When talking about the difference between “choice” and “decision” during an exhibition tour curator Yasmil Raymond highlights that choice can be defined as an opportunity, ability to select, whilst decision is a conclusion, a judgement, a powerful resolution. “It is a cut” Raymond says, while cutting the air with the fingers as one does with scissors. SNIP. The metaphor falls perfectly into place when it comes to this photographic work. Jochen Lempert decides, therefore he cuts. For each show he goes into the exhibition space with a large selection of photographs from his archive, only then he decides which are the ones that are to be shown in these specific circumstances. Once the decision is taken, at that very moment he cuts the prints, on site. No ambiguity. The purposedly and carefully re-framed photographs thus turn into something new, they are now different from their companions in the artist´s archive. While being at once doubles and extraordinarily unique, in every exhibition the pictures become simultaneously part of a new constellation (the here and now) and of an on-going, ever growing one (connected to all other Lempert´s exhibitions past, present and future).


When talking about the selection of photographs in one of the vitrines downstairs, Deborah Müller, co-curator of the exhibition, points out that Jochen Lempert has always been interested in the connection point between the trees and the earth. It is particularly exciting to wonder about the reasons why. In fact, thinking about it, it is a very specific liminal area for it is not really defined: it is not possible to perform a proper cut here. Plus, it is exactly where, through the trees, one can see air and earth showing their interconnectedness. Trees as beings that link the earth to the sun and the cosmos. They extend themselves deep down into the earth. What one sees it is just a part, a detail, apparently cut out from the rest of the context. They are indexes signaling that there is always something else that can be discovered out of the frame of the immediately visible.


As in a sort of Warburgian Mnemosyne the photographs can be read, experienced, memorized in different orders and directions. On the upper floor they can be looked at dispersed at different heights vertically and horizontally; downstairs they are both on the wall, aligned at the same height or placed horizontally in four vitrines, to allow a book-like perspective. Eyes are invited to adjust to the change of scale, they cannot quite rest. Within a matrix of positions and sizes, the gaze proceeds and stops, goes back and forth again, for in the exhibitions there are many clues, and it often happens that one recognizes elements, pairs them with one´s own memory and with the newly shaped memories created by other exhibited pictures. It is a cross-reference game between details that look alike and bring the mind elsewhere, out of the frame. A travel in space and time amongst crops that constantly remind the viewer of something else.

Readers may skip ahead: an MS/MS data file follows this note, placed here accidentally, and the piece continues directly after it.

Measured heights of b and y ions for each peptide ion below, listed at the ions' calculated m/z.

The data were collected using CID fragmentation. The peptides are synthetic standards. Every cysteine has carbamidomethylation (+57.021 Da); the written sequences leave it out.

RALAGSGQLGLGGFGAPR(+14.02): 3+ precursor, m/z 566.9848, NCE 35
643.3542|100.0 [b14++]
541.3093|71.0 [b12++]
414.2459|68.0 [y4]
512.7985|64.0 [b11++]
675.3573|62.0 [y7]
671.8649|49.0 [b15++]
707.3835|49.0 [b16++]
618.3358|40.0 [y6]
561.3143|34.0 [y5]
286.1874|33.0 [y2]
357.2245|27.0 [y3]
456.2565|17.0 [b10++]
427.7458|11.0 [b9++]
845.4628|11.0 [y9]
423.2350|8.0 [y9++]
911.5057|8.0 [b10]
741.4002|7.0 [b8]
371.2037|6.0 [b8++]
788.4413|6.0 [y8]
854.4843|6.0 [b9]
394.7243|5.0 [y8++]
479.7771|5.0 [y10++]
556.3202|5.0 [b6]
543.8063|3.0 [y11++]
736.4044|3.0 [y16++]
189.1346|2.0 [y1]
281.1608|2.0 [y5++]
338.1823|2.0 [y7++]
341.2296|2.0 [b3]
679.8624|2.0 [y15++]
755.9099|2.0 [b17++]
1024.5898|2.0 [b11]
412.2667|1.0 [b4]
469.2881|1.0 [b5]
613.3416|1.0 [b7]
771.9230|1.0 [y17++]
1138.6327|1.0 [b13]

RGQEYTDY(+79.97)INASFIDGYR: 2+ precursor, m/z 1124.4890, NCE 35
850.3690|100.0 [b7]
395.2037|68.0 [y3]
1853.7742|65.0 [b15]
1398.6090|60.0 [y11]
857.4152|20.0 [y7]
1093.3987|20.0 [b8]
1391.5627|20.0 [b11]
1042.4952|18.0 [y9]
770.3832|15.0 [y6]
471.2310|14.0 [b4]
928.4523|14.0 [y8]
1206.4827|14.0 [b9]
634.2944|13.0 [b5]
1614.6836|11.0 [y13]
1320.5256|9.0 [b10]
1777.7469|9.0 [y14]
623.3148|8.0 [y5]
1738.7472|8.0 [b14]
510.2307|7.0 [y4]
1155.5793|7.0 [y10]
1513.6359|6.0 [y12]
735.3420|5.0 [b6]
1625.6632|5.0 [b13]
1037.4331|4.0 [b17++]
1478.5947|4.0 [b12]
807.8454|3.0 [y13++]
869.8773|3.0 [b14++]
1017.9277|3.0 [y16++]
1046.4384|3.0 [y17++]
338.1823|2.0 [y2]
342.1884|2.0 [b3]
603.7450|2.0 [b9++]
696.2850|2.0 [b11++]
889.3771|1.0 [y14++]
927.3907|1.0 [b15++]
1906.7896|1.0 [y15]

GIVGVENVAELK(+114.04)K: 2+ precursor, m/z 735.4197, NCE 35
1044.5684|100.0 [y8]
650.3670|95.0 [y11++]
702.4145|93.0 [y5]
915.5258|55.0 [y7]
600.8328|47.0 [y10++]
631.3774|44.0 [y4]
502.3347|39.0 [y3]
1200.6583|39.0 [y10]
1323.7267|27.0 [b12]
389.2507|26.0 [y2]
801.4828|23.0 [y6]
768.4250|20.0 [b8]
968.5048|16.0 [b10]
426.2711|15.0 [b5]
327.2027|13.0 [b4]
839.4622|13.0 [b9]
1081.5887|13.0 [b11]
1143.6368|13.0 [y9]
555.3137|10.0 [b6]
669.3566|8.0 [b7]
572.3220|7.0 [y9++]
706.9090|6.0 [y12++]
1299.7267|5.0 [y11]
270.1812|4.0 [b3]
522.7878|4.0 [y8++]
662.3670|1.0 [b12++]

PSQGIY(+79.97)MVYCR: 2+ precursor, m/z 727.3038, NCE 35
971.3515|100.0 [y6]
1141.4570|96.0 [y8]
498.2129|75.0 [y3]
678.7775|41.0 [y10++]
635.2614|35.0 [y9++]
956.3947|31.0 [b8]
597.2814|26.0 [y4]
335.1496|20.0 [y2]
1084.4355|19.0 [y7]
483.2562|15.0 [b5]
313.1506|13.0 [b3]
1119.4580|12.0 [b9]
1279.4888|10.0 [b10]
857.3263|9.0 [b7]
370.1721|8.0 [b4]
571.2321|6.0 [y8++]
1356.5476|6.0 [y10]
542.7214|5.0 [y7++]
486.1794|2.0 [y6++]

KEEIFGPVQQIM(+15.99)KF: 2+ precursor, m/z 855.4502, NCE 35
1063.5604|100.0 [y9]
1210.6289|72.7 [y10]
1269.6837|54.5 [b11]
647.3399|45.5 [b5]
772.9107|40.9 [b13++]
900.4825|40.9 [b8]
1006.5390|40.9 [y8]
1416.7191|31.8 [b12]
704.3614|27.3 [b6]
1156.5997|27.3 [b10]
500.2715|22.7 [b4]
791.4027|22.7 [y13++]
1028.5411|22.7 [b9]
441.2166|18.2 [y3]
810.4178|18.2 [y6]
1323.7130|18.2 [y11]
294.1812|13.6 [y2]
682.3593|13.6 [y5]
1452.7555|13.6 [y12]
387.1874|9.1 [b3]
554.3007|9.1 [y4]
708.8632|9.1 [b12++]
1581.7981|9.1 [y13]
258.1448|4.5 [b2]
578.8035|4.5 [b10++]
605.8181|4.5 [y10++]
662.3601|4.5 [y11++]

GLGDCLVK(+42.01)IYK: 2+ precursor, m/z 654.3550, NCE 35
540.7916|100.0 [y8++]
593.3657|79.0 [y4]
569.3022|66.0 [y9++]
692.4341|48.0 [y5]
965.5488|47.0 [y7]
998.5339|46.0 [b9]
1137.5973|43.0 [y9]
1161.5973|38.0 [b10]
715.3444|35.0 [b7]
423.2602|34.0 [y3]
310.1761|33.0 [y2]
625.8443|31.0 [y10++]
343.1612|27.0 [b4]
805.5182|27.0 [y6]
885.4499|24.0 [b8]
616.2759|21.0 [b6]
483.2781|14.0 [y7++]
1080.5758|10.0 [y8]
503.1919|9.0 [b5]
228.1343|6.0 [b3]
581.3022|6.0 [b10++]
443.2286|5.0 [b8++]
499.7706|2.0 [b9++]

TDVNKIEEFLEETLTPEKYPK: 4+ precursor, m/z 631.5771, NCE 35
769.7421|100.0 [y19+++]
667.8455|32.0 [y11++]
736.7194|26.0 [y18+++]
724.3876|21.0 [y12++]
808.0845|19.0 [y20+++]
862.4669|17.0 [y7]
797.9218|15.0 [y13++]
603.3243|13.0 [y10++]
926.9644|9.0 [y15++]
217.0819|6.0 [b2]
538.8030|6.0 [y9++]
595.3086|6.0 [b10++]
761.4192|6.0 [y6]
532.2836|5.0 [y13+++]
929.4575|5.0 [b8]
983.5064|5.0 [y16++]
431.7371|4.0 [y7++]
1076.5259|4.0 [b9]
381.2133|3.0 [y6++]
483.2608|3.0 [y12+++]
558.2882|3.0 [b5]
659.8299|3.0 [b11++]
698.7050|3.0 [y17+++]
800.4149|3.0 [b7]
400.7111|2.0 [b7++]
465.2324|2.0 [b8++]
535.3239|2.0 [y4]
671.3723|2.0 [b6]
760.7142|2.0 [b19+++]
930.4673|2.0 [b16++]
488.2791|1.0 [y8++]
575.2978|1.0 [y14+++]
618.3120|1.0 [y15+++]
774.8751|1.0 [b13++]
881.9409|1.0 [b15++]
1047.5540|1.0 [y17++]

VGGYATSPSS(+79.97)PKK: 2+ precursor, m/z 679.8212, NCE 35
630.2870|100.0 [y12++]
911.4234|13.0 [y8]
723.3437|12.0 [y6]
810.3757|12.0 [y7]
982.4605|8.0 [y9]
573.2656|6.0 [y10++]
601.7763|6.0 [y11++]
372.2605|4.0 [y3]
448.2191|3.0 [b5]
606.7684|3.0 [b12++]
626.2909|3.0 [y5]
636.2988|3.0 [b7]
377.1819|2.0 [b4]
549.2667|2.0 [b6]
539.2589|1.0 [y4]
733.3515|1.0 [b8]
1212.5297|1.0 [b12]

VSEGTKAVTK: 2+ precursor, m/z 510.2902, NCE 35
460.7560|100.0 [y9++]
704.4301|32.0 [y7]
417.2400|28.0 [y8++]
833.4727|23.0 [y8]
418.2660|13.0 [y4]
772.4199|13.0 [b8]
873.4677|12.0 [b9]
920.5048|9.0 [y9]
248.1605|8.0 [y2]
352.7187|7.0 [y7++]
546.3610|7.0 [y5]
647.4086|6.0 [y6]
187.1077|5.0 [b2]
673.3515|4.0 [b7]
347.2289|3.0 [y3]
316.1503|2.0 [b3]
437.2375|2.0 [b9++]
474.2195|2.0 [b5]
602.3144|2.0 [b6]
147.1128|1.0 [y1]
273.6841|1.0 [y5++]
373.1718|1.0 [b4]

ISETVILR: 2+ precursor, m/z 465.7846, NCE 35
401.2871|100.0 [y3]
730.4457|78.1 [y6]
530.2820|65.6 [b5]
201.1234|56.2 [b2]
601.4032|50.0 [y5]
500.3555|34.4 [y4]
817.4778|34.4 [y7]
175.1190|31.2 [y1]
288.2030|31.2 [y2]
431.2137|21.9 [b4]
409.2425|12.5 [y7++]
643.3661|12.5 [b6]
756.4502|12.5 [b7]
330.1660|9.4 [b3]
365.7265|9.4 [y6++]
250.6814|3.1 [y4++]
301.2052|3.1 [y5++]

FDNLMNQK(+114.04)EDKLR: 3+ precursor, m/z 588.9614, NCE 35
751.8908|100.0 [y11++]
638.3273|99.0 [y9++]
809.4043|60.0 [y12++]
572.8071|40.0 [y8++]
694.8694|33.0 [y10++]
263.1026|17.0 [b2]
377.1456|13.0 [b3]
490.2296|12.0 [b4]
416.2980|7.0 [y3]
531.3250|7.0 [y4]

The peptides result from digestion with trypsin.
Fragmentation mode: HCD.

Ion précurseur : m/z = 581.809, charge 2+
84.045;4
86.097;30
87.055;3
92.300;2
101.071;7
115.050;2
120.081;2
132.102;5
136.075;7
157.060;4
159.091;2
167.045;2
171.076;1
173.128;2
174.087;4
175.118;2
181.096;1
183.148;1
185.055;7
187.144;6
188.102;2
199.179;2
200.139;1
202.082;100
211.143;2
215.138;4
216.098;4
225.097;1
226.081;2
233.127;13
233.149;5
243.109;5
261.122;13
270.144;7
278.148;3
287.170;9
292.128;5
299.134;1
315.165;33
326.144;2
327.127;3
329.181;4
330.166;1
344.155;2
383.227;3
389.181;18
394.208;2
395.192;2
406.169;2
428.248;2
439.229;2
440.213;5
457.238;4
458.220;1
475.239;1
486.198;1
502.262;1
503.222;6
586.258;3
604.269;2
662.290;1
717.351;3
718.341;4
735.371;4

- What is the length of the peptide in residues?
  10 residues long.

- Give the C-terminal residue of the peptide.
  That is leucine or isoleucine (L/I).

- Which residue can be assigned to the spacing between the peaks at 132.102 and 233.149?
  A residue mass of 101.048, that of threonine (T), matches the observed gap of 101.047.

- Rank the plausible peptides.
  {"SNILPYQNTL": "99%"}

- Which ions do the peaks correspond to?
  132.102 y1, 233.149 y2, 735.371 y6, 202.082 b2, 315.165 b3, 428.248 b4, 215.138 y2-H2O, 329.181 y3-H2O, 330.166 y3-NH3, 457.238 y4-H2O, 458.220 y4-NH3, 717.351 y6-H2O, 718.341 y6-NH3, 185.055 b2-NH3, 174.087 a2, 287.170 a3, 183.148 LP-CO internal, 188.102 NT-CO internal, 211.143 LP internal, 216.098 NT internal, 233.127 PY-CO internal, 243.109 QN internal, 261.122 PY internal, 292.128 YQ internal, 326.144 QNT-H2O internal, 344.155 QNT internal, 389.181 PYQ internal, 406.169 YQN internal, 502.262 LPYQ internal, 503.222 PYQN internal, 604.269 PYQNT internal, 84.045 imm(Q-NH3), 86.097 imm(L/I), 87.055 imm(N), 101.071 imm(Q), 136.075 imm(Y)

Like cherries, one leads to the other, and one cannot stop eating them.


Two cherries pair with the eyes of a frog and connect with the trees outside the windows. Then to the chessboard-like tree trunk. A picture of a leaf resembles a map of a city. And while the coral testifies that its shape is the outcome of the sea streams and external circumstances, the very same grains of all the prints, the very matter of the images let the viewers connect the dots. Everything seem and is the exact correspondence in substance and nature of something else. Or of everything else.

It´s at once a split second and all history together. A ladybug, a car, a console bracket, a detail of a painting, the window of a plane.


They overlap.

1 Tabucchi, Antonio. Indian Nocturne (Edinburgh/London: Canongate, 2013)
2 Antonioni, Michelangelo. Blow up, 1966

Online Conversation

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In Obscurity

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The Body, the Pedestal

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H[gun shot]ow c[gun shot]an I f[gun shot]orget?